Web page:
- Eric Layne
Well, somewhere in there is a bit of preachiness about tampering with DNA, and later, there's a vignette about military power run amok. But this spectacle is really just a formulaic shoot'em-up, with dead bodies amassing on the floor of an underground Martian laboratory.
That happens exactly once near the end, when we watch Reaper pick off a collection of aliens, imps and demons from the first-person perspective Doom has been offering gamers for more than a decade. It's a great scene, but it's so short, all it does is remind you of what's missing and what's waiting for you back at home.
Although I am not averse to wasting a few hours playing computer games, I have never tried my hand at Doom. Judging by sales figures and testimonials, playing the game has to be an infinitely preferable experience to watching this pathetic excuse for a movie. Otherwise, not only would Doom never have become a phenomenon, but it would have lain gathering dust on store shelves. Doom (the movie) is a dreadful, hackneyed piece of cinema - a D-grade mess that's more a rip-off of Alien than an attempt to tell a compelling story.
. Screenwriters Wesley Strick and David Callaham amuse themselves by slipping references to games into the dialogue, and there's a 20-minute sequence designed to duplicate the POV of a gamer actually playing Doom ... The pointlessness of this exercise merely begs a larger question that plagues all movies based on video games: Since gaming is about interactivity, where's the sense in game-based movies that regress players into passive observers?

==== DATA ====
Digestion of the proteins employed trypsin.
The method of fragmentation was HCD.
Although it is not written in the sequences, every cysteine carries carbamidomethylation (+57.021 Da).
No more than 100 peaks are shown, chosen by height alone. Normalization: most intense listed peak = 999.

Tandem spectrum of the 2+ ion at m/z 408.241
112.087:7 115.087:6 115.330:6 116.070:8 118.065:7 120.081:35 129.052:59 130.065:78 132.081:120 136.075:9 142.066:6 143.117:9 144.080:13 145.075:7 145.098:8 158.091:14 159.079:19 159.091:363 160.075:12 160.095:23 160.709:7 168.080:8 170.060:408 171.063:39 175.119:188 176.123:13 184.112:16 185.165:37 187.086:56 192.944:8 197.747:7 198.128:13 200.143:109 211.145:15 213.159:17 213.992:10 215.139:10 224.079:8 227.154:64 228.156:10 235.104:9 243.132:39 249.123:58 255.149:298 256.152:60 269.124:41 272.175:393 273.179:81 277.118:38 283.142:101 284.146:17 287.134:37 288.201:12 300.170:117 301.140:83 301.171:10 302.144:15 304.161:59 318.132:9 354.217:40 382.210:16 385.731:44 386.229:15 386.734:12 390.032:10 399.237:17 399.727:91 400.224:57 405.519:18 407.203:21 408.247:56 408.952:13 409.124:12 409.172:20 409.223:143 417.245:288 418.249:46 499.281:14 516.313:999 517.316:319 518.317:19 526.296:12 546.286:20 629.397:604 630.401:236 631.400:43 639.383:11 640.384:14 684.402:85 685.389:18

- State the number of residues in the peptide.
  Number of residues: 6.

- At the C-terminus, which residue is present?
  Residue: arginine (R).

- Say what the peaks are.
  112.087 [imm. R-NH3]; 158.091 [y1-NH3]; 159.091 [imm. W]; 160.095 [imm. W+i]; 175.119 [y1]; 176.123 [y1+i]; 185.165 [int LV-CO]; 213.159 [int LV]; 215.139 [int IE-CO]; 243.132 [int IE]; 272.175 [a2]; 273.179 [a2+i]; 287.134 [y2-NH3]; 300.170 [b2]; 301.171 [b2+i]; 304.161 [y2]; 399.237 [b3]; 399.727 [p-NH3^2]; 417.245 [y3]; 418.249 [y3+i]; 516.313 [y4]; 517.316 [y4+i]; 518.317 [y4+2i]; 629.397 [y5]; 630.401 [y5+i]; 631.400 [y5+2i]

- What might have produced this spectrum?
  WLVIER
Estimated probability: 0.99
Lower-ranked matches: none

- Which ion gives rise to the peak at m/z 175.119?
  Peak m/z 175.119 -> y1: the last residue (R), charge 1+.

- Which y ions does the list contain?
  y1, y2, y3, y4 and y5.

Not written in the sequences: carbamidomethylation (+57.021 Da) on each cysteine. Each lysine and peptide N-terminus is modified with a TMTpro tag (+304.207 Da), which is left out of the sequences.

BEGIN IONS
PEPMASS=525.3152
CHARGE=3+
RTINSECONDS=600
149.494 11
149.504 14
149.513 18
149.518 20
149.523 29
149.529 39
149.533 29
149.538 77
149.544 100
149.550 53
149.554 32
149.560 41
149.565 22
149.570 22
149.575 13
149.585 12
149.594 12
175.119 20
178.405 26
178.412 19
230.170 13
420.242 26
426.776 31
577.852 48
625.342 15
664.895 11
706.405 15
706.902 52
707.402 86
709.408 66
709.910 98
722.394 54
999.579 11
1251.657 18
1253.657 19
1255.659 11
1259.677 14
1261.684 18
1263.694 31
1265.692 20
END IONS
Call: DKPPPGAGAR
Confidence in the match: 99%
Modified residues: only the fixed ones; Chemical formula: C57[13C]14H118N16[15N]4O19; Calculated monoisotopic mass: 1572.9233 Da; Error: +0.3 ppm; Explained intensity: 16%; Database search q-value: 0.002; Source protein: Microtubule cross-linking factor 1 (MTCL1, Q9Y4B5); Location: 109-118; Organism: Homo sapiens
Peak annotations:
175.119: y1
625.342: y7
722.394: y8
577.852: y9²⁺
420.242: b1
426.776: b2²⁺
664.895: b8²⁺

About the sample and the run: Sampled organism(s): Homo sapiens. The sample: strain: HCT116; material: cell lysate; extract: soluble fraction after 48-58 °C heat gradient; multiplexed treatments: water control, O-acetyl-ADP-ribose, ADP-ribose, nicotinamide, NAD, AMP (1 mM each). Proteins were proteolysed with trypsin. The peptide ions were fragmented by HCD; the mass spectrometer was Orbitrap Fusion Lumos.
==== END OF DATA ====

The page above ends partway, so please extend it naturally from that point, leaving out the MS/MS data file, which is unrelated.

No, the reason �Doom� disappoints is not because of gimmicky camera tricks or even its predictable n�-metal soundtrack, but because it�s dull. There�s a minor plot twist towards the end, and some amusing gore, but in the end I wanted to ask everyone involved: if you�re going to make a video game adaptation this boring, why not just call it �Myst� and be done with it?
The filmmakers wisely refrain from trying to muddy this scenario with any distracting material like a romance. The sole female character is Sam, and she's quickly placed off-limits to even mild flirtation. One problem with such a sparse story is that it leads to a saggy second act. There are no character conflicts to be worked through in the gaps between the action sequences. Realizing this, the scriptwriters manufacture an ethical conflict between Sarge and Grimm very late on, a change that is very jarring.